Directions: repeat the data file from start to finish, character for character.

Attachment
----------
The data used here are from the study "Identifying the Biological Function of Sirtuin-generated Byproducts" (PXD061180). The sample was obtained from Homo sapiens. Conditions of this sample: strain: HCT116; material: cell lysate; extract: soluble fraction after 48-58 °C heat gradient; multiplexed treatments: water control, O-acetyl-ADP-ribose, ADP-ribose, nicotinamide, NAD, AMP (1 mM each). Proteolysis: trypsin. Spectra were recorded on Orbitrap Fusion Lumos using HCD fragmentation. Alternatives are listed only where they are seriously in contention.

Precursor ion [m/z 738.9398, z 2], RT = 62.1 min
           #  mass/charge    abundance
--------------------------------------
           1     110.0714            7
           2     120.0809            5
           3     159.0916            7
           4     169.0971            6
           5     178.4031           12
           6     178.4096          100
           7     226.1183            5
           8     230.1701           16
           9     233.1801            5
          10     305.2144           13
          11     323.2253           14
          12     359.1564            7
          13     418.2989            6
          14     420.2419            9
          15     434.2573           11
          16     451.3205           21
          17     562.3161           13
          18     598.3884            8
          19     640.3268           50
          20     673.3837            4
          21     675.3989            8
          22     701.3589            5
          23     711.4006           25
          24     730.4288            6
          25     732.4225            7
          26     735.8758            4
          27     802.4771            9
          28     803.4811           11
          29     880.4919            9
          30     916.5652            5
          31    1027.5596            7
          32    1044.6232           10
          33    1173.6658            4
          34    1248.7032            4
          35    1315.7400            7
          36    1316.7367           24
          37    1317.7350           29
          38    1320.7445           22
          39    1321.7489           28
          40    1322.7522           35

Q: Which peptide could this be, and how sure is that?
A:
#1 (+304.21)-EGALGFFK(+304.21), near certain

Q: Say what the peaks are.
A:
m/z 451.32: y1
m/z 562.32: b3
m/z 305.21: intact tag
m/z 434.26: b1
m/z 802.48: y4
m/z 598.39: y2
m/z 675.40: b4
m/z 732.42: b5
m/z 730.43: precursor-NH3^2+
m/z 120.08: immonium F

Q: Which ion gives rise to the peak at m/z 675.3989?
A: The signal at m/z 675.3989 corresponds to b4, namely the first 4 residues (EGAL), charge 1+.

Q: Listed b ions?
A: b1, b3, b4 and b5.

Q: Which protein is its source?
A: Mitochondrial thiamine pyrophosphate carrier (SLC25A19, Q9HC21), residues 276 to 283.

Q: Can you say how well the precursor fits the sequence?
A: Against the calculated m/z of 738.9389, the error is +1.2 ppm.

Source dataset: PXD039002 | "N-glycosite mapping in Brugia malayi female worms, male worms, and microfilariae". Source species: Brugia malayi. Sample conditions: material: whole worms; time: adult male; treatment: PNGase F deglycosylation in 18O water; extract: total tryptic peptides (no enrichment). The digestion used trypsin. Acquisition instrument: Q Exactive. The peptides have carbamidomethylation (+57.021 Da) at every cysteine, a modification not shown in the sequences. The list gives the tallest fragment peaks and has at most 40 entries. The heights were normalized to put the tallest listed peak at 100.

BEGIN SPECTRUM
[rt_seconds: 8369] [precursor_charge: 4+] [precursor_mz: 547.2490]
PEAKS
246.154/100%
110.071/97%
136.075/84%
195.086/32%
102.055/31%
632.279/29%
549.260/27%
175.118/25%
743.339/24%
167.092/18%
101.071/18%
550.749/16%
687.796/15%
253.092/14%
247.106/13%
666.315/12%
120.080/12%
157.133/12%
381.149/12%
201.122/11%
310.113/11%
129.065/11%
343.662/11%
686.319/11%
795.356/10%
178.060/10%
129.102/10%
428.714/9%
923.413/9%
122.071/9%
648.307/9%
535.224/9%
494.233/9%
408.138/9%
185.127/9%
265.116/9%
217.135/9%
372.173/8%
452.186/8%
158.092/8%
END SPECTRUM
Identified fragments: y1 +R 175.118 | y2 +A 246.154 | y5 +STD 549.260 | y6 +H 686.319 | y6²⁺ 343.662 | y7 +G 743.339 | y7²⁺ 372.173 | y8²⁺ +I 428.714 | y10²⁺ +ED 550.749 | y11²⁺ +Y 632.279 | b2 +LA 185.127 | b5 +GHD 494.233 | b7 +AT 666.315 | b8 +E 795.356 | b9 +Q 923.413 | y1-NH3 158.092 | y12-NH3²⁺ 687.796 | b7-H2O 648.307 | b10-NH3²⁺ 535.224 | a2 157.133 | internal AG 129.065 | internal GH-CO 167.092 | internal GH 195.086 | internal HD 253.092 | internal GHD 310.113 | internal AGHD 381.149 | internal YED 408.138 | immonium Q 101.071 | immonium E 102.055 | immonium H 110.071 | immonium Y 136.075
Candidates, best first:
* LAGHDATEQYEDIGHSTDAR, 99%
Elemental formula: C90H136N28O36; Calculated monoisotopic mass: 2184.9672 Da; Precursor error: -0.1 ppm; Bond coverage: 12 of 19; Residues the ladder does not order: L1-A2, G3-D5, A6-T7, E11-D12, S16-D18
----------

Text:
The data used here are from the study "Identifying the Biological Function of Sirtuin-generated Byproducts" (PXD061180). The sample was obtained from Homo sapiens. Conditions of this sample: strain: HCT116; material: cell lysate; extract: soluble fraction after 48-58 °C heat gradient; multiplexed treatments: water control, O-acetyl-ADP-ribose, ADP-ribose, nicotinamide, NAD, AMP (1 mM each). Proteolysis: trypsin. Spectra were recorded on Orbitrap Fusion Lumos using HCD fragmentation. Alternatives are listed only where they are seriously in contention.

Precursor ion [m/z 738.9398, z 2], RT = 62.1 min
           #  mass/charge    abundance
--------------------------------------
           1     110.0714            7
           2     120.0809            5
           3     159.0916            7
           4     169.0971            6
           5     178.4031           12
           6     178.4096          100
           7     226.1183            5
           8     230.1701           16
           9     233.1801            5
          10     305.2144           13
          11     323.2253           14
          12     359.1564            7
          13     418.2989            6
          14     420.2419            9
          15     434.2573           11
          16     451.3205           21
          17     562.3161           13
          18     598.3884            8
          19     640.3268           50
          20     673.3837            4
          21     675.3989            8
          22     701.3589            5
          23     711.4006           25
          24     730.4288            6
          25     732.4225            7
          26     735.8758            4
          27     802.4771            9
          28     803.4811           11
          29     880.4919            9
          30     916.5652            5
          31    1027.5596            7
          32    1044.6232           10
          33    1173.6658            4
          34    1248.7032            4
          35    1315.7400            7
          36    1316.7367           24
          37    1317.7350           29
          38    1320.7445           22
          39    1321.7489           28
          40    1322.7522           35

Q: Which peptide could this be, and how sure is that?
A:
#1 (+304.21)-EGALGFFK(+304.21), near certain

Q: Say what the peaks are.
A:
m/z 451.32: y1
m/z 562.32: b3
m/z 305.21: intact tag
m/z 434.26: b1
m/z 802.48: y4
m/z 598.39: y2
m/z 675.40: b4
m/z 732.42: b5
m/z 730.43: precursor-NH3^2+
m/z 120.08: immonium F

Q: Which ion gives rise to the peak at m/z 675.3989?
A: The signal at m/z 675.3989 corresponds to b4, namely the first 4 residues (EGAL), charge 1+.

Q: Listed b ions?
A: b1, b3, b4 and b5.

Q: Which protein is its source?
A: Mitochondrial thiamine pyrophosphate carrier (SLC25A19, Q9HC21), residues 276 to 283.

Q: Can you say how well the precursor fits the sequence?
A: Against the calculated m/z of 738.9389, the error is +1.2 ppm.

Source dataset: PXD039002 | "N-glycosite mapping in Brugia malayi female worms, male worms, and microfilariae". Source species: Brugia malayi. Sample conditions: material: whole worms; time: adult male; treatment: PNGase F deglycosylation in 18O water; extract: total tryptic peptides (no enrichment). The digestion used trypsin. Acquisition instrument: Q Exactive. The peptides have carbamidomethylation (+57.021 Da) at every cysteine, a modification not shown in the sequences. The list gives the tallest fragment peaks and has at most 40 entries. The heights were normalized to put the tallest listed peak at 100.

BEGIN SPECTRUM
[rt_seconds: 8369] [precursor_charge: 4+] [precursor_mz: 547.2490]
PEAKS
246.154/100%
110.071/97%
136.075/84%
195.086/32%
102.055/31%
632.279/29%
549.260/27%
175.118/25%
743.339/24%
167.092/18%
101.071/18%
550.749/16%
687.796/15%
253.092/14%
247.106/13%
666.315/12%
120.080/12%
157.133/12%
381.149/12%
201.122/11%
310.113/11%
129.065/11%
343.662/11%
686.319/11%
795.356/10%
178.060/10%
129.102/10%
428.714/9%
923.413/9%
122.071/9%
648.307/9%
535.224/9%
494.233/9%
408.138/9%
185.127/9%
265.116/9%
217.135/9%
372.173/8%
452.186/8%
158.092/8%
END SPECTRUM
Identified fragments: y1 +R 175.118 | y2 +A 246.154 | y5 +STD 549.260 | y6 +H 686.319 | y6²⁺ 343.662 | y7 +G 743.339 | y7²⁺ 372.173 | y8²⁺ +I 428.714 | y10²⁺ +ED 550.749 | y11²⁺ +Y 632.279 | b2 +LA 185.127 | b5 +GHD 494.233 | b7 +AT 666.315 | b8 +E 795.356 | b9 +Q 923.413 | y1-NH3 158.092 | y12-NH3²⁺ 687.796 | b7-H2O 648.307 | b10-NH3²⁺ 535.224 | a2 157.133 | internal AG 129.065 | internal GH-CO 167.092 | internal GH 195.086 | internal HD 253.092 | internal GHD 310.113 | internal AGHD 381.149 | internal YED 408.138 | immonium Q 101.071 | immonium E 102.055 | immonium H 110.071 | immonium Y 136.075
Candidates, best first:
* LAGHDATEQYEDIGHSTDAR, 99%
Elemental formula: C90H136N28O36; Calculated monoisotopic mass: 2184.9672 Da; Precursor error: -0.1 ppm; Bond coverage: 12 of 19; Residues the ladder does not order: L1-A2, G3-D5, A6-T7, E11-D12, S16-D18